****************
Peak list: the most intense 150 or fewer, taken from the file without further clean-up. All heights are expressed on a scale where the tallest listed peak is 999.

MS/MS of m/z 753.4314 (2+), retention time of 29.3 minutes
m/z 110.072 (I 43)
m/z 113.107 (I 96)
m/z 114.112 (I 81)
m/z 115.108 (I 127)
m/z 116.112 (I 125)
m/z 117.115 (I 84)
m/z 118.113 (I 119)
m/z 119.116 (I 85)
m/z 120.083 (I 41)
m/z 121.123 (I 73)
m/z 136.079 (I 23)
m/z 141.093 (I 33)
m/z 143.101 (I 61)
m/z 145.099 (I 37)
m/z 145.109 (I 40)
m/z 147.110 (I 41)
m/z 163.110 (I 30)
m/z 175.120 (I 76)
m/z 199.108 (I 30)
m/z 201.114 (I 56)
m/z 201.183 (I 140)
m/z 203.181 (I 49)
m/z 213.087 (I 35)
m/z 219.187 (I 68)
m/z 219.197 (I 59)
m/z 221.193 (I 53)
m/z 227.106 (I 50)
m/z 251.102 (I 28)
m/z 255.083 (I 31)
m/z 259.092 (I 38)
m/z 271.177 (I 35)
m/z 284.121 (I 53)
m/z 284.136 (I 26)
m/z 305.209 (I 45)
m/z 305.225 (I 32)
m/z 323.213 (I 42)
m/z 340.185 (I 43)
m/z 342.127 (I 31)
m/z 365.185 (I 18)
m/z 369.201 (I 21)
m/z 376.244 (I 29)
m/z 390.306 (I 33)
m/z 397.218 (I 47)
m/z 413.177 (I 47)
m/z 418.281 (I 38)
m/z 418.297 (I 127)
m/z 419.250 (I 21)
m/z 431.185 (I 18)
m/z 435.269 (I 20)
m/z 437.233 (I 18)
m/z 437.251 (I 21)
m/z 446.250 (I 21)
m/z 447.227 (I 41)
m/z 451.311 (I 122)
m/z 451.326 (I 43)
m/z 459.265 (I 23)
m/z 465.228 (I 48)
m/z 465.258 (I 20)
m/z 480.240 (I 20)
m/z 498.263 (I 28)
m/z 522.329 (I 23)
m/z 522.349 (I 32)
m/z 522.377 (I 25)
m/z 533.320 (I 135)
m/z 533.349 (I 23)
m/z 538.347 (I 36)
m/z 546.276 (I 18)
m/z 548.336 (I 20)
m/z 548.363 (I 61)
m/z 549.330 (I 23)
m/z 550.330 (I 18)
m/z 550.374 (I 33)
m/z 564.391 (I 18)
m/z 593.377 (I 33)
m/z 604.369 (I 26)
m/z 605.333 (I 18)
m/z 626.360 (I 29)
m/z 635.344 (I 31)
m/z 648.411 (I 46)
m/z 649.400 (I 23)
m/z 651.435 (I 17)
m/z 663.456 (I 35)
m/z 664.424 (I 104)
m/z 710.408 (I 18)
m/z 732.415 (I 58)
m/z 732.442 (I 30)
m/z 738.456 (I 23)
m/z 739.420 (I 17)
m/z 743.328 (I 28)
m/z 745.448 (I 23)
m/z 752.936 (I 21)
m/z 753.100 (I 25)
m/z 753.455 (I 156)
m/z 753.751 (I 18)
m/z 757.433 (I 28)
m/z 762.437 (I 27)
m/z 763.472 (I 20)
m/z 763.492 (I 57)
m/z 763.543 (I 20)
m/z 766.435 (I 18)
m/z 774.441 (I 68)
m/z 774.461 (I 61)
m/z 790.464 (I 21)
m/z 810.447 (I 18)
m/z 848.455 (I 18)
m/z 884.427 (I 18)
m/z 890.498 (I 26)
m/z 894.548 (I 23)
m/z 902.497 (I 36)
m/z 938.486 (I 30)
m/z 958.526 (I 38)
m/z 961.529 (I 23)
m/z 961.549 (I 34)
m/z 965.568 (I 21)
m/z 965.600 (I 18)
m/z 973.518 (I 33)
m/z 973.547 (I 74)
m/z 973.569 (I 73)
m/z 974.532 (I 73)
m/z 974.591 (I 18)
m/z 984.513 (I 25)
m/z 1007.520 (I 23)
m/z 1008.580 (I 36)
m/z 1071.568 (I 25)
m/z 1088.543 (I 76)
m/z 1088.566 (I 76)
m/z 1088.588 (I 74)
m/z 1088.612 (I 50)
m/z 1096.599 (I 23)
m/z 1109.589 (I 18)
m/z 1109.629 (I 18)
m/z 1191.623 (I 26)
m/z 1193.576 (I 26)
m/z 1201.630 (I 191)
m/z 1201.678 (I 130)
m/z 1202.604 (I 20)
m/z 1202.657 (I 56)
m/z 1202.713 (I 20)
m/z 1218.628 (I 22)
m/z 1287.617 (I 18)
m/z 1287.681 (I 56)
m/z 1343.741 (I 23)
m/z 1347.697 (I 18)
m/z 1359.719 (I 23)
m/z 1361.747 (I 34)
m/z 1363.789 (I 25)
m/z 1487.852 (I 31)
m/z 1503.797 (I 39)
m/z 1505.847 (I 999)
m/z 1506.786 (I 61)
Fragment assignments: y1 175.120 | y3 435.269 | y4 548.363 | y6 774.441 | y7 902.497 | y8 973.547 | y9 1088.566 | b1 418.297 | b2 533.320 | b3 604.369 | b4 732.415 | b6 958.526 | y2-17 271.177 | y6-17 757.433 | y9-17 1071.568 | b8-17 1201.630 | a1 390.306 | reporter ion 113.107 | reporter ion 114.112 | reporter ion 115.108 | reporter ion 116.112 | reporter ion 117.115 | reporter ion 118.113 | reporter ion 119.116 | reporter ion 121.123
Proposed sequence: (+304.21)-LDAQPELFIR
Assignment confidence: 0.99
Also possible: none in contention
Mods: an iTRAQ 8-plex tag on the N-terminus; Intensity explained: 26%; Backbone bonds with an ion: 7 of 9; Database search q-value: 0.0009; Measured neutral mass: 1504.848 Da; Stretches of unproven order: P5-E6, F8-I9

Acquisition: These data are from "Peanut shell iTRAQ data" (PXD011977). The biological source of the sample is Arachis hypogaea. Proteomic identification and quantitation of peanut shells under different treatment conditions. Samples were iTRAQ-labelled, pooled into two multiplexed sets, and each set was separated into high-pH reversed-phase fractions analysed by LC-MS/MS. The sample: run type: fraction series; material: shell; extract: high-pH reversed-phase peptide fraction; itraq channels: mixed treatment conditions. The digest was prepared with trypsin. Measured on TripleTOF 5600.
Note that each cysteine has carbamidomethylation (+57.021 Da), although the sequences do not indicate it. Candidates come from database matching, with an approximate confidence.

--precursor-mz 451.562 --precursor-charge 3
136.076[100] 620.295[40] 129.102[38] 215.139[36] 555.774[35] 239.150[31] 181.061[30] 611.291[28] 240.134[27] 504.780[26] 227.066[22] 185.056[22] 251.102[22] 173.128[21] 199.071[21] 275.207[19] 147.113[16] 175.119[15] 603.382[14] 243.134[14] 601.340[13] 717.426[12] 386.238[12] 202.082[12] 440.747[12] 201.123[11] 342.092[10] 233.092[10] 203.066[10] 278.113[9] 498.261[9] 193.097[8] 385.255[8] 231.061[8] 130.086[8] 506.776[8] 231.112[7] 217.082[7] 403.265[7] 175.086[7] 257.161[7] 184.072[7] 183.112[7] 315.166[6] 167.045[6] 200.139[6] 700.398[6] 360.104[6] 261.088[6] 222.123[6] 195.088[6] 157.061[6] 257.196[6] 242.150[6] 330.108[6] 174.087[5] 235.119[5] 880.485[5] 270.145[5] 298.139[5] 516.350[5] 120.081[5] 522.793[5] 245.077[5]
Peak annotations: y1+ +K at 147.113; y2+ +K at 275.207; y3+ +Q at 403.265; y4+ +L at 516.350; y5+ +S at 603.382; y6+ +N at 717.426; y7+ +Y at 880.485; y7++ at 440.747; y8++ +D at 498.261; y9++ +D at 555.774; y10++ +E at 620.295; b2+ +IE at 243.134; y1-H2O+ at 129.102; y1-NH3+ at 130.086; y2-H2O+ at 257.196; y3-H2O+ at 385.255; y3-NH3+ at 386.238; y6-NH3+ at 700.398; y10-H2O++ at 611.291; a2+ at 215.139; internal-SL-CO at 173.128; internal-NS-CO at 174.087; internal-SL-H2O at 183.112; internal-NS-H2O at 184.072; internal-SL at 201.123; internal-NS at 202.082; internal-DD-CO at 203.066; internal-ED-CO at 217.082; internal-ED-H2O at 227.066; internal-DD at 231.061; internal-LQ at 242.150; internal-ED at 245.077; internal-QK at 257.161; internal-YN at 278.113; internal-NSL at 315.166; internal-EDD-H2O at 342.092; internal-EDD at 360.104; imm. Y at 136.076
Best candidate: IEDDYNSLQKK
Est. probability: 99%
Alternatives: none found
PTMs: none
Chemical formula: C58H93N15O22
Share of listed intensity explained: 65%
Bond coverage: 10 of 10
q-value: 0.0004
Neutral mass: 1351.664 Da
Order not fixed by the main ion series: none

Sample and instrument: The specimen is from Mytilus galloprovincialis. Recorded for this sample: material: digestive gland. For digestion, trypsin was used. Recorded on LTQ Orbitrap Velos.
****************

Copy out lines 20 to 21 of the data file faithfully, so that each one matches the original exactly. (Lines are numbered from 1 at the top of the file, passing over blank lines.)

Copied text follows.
m/z 175.120 (I 76)
m/z 199.108 (I 30)